Exploring the Deep End: 7 Lesser-Known Facts About Water

It's time to pause and think about what really goes into the water we drink.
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Most of us will know the recommended daily intake for water — eight cups a day — and that almost every dish we cook requires it.

But how much more do we know of water beyond that? For instance, drinking water has to be purified, and ideally contain calcium and magnesium ions that are more easily absorbed by the body than when taken in pill forms.

We uncover some lesser-know facts about water.

What is purified water?

Purified water is water that has been mechanically processed to remove impurities such as bacteria, pollutants and minerals. Distilled water and reverse osmosis (RO) water, commonly available on the market, are examples of purified water.

What is hard and soft water?

Generally speaking, water hardness is dependent on the amount of minerals present. Calcium and magnesium are the most common minerals that make water hard; fewer minerals means soft water. Whether hard water or soft water is more beneficial is still being debated; however, researchers have found an association between drinking hard water and cardiovascular disease mortality, pointing out that hard water is connected to lower mortality rate. If you are uncertain about your water, consulting your doctor is the best course of action.

What kind of minerals can you find in water?

Minerals present in water include calcium, magnesium, sodium, phosphorus, sulphur, chlorine and more. These are elements that occur naturally in the crust of the earth. They are also integral to the composition of the human body and its systems. However, they cannot be synthesised by the body; they must be consumed via means such as food or water.
How much water you need daily depends on your amount of activity.
How much water you need daily depends on your amount of activity.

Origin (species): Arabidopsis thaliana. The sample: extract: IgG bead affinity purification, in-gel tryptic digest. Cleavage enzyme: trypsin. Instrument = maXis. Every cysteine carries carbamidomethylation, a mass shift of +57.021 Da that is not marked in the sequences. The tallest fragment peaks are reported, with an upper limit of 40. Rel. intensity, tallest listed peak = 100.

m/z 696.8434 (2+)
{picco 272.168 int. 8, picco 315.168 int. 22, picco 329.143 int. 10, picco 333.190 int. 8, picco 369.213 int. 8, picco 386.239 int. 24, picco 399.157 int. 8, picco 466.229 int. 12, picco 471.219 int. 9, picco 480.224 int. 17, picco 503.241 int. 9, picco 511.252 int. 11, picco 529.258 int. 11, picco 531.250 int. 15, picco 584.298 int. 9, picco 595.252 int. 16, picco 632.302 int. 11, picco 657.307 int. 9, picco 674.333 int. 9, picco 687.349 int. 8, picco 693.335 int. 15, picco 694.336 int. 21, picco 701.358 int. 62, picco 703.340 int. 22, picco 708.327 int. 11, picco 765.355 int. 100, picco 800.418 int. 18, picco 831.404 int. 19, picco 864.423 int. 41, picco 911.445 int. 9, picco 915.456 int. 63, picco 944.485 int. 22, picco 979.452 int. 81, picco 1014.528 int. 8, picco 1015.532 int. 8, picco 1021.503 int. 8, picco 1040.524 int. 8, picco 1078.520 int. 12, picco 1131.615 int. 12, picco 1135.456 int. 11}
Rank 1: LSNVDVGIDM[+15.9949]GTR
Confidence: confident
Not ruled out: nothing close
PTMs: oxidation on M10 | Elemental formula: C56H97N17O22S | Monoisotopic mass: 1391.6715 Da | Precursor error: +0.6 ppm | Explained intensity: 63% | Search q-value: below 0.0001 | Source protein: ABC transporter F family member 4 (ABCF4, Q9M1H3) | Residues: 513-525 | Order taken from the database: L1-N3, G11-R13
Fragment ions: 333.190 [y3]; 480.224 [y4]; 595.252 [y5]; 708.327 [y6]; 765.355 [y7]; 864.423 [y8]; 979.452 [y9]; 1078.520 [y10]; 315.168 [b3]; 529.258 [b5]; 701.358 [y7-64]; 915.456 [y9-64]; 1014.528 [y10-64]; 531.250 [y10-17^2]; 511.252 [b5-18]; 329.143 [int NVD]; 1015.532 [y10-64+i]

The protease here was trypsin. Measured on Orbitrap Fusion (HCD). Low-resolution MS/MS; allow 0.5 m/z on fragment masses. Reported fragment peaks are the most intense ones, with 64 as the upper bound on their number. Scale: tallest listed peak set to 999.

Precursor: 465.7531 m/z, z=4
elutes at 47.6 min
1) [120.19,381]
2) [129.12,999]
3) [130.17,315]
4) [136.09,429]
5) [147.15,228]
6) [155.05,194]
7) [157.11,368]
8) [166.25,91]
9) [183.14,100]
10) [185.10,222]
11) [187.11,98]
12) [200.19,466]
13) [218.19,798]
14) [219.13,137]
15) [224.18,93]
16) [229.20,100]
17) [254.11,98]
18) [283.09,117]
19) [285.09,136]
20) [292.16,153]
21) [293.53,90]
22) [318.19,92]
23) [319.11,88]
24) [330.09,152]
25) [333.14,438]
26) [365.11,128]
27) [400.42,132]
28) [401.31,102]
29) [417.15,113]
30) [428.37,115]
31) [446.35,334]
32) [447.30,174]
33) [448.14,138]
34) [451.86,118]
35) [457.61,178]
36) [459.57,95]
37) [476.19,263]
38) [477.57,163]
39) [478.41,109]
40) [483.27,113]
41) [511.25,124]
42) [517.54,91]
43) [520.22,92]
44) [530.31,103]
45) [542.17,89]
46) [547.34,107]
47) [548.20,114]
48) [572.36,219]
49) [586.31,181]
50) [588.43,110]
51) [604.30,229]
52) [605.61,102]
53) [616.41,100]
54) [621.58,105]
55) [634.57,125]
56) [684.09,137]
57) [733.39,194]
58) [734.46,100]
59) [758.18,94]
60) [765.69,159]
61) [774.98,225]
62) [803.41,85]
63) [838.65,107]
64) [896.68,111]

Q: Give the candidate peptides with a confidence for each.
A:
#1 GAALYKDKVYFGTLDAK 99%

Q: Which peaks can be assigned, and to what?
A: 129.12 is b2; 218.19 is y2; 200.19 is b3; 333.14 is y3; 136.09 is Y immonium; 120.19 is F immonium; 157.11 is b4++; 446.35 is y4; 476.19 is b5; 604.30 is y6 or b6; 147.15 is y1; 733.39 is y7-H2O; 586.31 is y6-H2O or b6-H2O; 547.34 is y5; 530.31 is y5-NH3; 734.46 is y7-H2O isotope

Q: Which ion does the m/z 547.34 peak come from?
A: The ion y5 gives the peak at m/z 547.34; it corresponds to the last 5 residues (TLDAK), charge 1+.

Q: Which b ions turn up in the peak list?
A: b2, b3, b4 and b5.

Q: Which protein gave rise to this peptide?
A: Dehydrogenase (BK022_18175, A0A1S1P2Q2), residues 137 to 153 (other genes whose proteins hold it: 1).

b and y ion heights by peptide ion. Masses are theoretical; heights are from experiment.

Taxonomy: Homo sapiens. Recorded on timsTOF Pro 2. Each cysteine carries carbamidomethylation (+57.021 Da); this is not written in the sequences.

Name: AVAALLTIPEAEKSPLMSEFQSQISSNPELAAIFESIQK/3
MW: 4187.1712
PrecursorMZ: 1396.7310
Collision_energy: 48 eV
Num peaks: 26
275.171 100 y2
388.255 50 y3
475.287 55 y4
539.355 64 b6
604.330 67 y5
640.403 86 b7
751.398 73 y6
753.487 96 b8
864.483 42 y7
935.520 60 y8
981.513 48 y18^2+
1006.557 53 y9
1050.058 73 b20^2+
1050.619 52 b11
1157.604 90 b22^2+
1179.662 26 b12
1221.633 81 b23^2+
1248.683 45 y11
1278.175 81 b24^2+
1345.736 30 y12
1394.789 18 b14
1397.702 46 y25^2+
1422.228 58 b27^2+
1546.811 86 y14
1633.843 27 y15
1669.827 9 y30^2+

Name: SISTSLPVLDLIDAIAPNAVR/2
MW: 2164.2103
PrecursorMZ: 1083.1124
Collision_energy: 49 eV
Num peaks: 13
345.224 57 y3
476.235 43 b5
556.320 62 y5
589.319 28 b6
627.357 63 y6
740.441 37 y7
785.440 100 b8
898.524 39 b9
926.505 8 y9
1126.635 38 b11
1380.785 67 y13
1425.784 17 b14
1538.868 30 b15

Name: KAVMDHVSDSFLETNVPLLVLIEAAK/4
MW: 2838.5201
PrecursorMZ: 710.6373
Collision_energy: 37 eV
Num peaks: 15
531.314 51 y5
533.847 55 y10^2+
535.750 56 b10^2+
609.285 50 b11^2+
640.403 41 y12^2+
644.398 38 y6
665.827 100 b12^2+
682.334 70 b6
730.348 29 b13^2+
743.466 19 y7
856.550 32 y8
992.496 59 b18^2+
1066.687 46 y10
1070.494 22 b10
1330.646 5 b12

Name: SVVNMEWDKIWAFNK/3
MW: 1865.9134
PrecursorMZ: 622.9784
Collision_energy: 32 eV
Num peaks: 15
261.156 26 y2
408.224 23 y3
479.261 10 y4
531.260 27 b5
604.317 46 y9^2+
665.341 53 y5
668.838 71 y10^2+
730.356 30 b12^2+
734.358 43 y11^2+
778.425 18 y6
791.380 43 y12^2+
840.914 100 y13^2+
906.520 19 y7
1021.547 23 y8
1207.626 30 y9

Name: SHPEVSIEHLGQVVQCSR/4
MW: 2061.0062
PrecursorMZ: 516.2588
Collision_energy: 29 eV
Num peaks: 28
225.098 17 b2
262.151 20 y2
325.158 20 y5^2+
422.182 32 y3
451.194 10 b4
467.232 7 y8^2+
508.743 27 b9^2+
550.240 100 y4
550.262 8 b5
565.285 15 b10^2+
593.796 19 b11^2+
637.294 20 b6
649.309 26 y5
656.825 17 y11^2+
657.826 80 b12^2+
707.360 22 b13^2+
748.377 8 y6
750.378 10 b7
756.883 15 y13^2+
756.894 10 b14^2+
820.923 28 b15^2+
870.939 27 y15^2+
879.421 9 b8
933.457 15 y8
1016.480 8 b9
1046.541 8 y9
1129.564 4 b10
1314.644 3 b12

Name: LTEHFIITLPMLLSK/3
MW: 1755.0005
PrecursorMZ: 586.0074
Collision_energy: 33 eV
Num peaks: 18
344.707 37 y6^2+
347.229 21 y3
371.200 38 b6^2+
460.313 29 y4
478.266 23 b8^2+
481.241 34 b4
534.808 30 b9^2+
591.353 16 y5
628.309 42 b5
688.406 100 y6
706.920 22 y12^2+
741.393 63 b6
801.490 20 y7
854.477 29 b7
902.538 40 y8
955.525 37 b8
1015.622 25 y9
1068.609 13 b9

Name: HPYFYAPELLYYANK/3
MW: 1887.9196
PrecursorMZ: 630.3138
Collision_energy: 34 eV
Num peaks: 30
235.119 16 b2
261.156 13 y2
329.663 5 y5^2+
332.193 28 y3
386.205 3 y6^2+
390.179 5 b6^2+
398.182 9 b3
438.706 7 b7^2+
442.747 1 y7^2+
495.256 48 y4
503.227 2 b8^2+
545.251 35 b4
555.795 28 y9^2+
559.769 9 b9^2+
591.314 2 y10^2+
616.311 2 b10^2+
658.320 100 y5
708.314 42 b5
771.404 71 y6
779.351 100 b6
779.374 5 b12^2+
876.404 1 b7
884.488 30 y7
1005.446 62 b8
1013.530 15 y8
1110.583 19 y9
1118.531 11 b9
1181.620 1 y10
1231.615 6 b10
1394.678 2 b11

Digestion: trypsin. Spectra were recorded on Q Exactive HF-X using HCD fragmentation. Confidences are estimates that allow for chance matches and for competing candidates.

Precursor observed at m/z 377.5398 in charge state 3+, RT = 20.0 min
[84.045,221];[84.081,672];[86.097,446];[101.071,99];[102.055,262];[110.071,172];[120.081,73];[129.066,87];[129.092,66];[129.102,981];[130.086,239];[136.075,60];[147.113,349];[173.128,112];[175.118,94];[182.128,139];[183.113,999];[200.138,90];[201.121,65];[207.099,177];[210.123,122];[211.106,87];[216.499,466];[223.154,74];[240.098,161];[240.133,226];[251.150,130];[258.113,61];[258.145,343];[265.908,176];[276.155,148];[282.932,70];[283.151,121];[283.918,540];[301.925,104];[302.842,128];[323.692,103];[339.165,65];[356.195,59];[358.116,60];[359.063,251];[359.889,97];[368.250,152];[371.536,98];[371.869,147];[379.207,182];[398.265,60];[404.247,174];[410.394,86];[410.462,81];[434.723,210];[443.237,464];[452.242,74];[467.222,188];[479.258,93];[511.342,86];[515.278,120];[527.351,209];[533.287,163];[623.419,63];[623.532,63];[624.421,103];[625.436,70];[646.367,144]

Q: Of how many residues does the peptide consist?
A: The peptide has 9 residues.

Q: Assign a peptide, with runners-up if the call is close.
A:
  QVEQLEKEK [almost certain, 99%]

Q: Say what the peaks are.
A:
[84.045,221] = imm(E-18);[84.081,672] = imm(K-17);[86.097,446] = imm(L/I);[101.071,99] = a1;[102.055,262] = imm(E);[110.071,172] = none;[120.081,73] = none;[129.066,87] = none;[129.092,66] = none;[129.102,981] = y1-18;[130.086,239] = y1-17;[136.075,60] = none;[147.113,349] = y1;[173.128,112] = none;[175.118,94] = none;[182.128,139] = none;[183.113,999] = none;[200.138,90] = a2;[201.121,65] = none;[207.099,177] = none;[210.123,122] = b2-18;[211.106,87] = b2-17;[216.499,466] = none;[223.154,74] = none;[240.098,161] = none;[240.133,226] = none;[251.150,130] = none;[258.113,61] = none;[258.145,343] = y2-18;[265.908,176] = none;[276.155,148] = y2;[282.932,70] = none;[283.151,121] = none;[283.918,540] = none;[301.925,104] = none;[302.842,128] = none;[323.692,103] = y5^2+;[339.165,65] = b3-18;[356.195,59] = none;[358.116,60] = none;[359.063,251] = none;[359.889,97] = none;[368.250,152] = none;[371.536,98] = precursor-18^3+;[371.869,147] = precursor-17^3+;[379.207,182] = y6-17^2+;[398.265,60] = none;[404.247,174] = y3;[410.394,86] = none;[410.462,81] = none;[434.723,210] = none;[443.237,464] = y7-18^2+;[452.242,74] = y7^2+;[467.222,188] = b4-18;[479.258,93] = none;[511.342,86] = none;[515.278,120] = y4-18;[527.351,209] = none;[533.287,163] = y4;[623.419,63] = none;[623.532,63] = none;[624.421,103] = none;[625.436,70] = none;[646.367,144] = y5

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What is the optimal temperature for drinking water?

The optimal temperature that gives water its purest taste is in the range 10-12℃. If boiling tap water, it is best to drink when slightly warm or at room temperature. When the water boils at 100℃, take the lid off the kettle and leave the heat on for 3 to 5 more minutes in order to reduce the amount of trihalomethanes, a compound that affects your central nervous system.

Is bottled water safe and good for your health?

Many investigations have revealed that most bottled waters are substandard, for reasons such as insufficient labelling about their source, treatment, etc. For safer and more hygienic water, consider buying those sourced from less polluted areas, like New Zealand and Fiji, or check if the bottle says 'bottled at source' on its label, which indicates the water's purity (unprocessed and uncontaminated by pipes). Remember to pay attention to the water's nitrate content; it comes from chemical and industrial pollution, and can be harmful to the human body. The lower the nitrate content, the purer the water.

Can other beverages replace water?

Coffee, tea, alcohol and soft drinks do not necessarily hydrate your body; if anything, these drinks tend to act as diuretics.

Do we really need 8 glasses of water a day?

That number is for reference only; the amount of water you need is dependent on your activity. Usually a person’s daily need can be calculated by [Weight x30 - 45ml]. Example: if you weigh 70kg, your suggested daily water intake should be 2100~3150ml. Don’t drink water only when you are thirsty; your body is already dehydrated at that point. Do make a habit of drinking water regularly. However, those prone to kidney, liver and heart failure should take care not to drink too much water.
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